Monday, November 4, 2013

Do Violent Video Games Make People Violent?

"The correlation coefficient for this data is r = −.95, a near-perfect correlation in the wrong direction."

Ferguson and Kilburn (2010) published a delightful riposte to the anti-gaming hysteria that has seized American psychology. Based on their work, I wonder if it might be prudent to give a gaming console and a copy of Call of Duty 4 to every American boy on his 13th birthday. Certainly, the data do not support the thesis that increases in gaming have led to increases in violence.

From their article:
There are real risks that the exaggerated focus on VVGs, fueled by some scientists, distracts society from much more important causes of aggression, including poverty, peer influences, depression, family violence, and Gene × Environment interactions. Although it is certainly true that few researchers suggest that VVGs are the sole cause of violence, this does not mean they cannot be wrong about VVGs having any meaningful effect at all. Psychology, too often, has lost its ability to put the weak (if any) effects found for VVGs on aggression into a proper perspective. In doing so, it does more to misinform than inform public debates on this issue.


Black and Bevan (1992) conducted one of the more widely cited studies of the influence of media violence on aggression. They gave an Aggression questionnaire to people waiting in line to see either a Chuck Norris movie (Missing in Action) or a British historical costume chick-flick (A Passage to India). They gave the same questionnaire to people coming out from seeing those two movies. Here's their data (I'm just showing the data for male movie goers, because it is males who commit serious violence in society):

Aggression score before
Aggression score after
Violent movie
Non-violent movie

So, first of all, men who choose to see Chuck Norris movies are more aggressive to begin with than men who choose to see British costume dramas (12.3 v. 9.0). Seeing A Passage to India didn't have an effect on the aggression scores of those men. But seeing Missing in Action seems to have raised males' aggression scores by about 20%. The authors concluded that these results "provide support for the hypothesis that attendance at a violent film promotes aggressive tendencies."

 "I demand that people respect my rights."

But wait a minute. The authors admit that "most movie-goers leaving violent movies do not commit assault or murder. What increases in aggressivity is produced in viewers by self-exposure to violent movies may dissipate rapidly without notable effect." So the problems here are 1) how lasting are these increases in aggression, and 2) do increases in aggression scores on a survey translate into meaningful, i.e. serious, acts of actual violence?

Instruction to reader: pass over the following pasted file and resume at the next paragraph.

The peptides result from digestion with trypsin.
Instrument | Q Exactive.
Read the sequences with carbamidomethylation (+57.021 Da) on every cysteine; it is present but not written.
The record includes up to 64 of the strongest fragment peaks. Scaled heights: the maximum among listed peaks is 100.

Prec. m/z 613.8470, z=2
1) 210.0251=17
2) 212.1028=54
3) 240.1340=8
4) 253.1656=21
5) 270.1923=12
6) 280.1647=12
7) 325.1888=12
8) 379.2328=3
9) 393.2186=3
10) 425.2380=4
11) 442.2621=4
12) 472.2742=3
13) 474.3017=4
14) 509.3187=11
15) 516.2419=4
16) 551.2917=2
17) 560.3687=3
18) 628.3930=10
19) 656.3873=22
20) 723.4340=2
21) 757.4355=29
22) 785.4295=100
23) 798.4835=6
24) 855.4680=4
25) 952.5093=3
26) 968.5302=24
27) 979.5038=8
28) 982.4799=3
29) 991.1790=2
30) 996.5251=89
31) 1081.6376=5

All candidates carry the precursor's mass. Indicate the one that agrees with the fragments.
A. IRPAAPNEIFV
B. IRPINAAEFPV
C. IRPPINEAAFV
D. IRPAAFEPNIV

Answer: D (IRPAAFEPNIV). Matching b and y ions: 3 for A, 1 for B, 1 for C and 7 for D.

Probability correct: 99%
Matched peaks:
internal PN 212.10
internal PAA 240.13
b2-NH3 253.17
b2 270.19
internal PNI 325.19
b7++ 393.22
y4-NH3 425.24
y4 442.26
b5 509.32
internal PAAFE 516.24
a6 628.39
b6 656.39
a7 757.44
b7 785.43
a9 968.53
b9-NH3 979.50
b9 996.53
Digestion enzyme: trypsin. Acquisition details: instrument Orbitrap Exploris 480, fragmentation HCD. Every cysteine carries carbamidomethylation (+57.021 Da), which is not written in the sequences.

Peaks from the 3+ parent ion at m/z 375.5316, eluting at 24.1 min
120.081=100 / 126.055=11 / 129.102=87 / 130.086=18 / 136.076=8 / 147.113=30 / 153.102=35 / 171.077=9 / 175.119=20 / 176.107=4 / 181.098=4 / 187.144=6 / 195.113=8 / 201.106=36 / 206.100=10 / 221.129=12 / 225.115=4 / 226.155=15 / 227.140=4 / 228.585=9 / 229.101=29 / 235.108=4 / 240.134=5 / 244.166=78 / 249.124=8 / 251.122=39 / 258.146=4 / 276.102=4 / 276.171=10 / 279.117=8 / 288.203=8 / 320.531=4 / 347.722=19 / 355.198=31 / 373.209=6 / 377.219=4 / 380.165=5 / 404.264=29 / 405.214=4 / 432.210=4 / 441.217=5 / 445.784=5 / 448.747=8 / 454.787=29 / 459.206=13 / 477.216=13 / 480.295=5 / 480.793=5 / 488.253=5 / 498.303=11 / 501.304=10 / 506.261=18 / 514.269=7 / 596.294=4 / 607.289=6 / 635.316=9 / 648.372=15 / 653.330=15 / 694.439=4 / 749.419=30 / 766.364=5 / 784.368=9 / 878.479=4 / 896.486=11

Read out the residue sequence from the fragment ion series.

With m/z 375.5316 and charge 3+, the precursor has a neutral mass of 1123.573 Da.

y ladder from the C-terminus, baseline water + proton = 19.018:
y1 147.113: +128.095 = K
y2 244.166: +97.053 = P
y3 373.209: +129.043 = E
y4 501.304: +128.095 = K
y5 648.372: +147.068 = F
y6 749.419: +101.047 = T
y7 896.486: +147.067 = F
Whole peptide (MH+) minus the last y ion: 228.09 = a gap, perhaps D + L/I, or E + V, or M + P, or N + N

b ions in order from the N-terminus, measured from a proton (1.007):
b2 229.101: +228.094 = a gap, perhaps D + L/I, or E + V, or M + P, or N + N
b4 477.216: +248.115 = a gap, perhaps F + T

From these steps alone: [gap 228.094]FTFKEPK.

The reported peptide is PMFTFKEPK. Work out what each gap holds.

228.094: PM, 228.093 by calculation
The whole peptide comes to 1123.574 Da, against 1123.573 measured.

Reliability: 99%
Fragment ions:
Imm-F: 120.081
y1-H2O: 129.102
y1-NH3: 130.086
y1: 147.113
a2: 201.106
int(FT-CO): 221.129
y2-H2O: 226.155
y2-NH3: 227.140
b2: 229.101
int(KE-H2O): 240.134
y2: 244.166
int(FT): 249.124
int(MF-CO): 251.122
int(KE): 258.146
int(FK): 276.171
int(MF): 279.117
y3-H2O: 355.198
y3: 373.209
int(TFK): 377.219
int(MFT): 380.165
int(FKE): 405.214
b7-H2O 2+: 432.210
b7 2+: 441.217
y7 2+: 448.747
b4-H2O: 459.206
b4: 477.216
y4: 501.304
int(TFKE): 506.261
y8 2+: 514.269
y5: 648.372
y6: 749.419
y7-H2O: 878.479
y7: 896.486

This is one of the main problems with the research in this field: They think that they are studying violence (i.e., serious aggression), but they are actual studying non-serious aggression (e.g., your scores on a survey, your ratings of the professionalism of the experimenter, how long you blasted a fellow research subject with an air horn).

Here are some of the 22 survey items used in the "violent movie" study:

If somebody annoys me, I am apt to tell them what I think.
I demand that people respect my rights.
When arguing, I tend to raise my voice.
When people yell at me, I yell back.
When I am angry, I sometimes sulk.
I sometimes show my anger by banging on the table.
When I disapprove of my friends' behavior, I let them know it.
I would rather concede a point than get into an argument about it. (False)
I never play practical jokes. (False)

So the men who just watched Missing in Action, compared to the men waiting in line to see that movie, answered, on average, 2.5 more items like these "in the deviant direction." That is what supports the "violent films make people more violent" hypothesis.

In my opinion, the fundamental problem is that many psychologists tend to think of aggression as a bad thing -- something that, could they wave a magic wand, they would simply make disappear. This is one of the reasons behind the "zero tolerance" for violence in schools, why boys get suspended for rough housing with their friends and drawing pictures of explosions. According to the American Psychological Association, society would be better off if violent movies and videogames were banned.

Psychologists in general might benefit from a bit more exposure to the real world. Who would you want next to you in a foxhole, or as the first police officer on the scene after you called to report an intruder -- someone who scored high on that Aggression survey, or someone who scored low? Let's not forget what Chuck Norris was doing in Missing in Action -- he wasn't robbing banks or mugging old ladies, he was rescuing American prisoners-of-war. Maybe we should be more concerned that our society is not producing nearly enough of what Plato called "lean, hard dogs" and far too many "soft, fat sheep." It is a troubling state of affairs that less than one-quarter of American high school graduates meet the minimum qualifying requirements for military service. Why aren't psychologists looking into that?

Which reminds me of these words by George Orwell:

A humanitarian is always a hypocrite, and Kipling’s understanding of this is perhaps the central secret of his power to create telling phrases. It would be difficult to hit off the one-eyed pacifism of the English in fewer words than in the phrase, ‘making mock of uniforms that guard you while you sleep’.
[Kipling] sees clearly that men can only be highly civilized while other men, inevitably less civilized, are there to guard and feed them.
These statements are usually presented as:

"People sleep peaceably in their beds at night only because rough men stand ready to do violence on their behalf."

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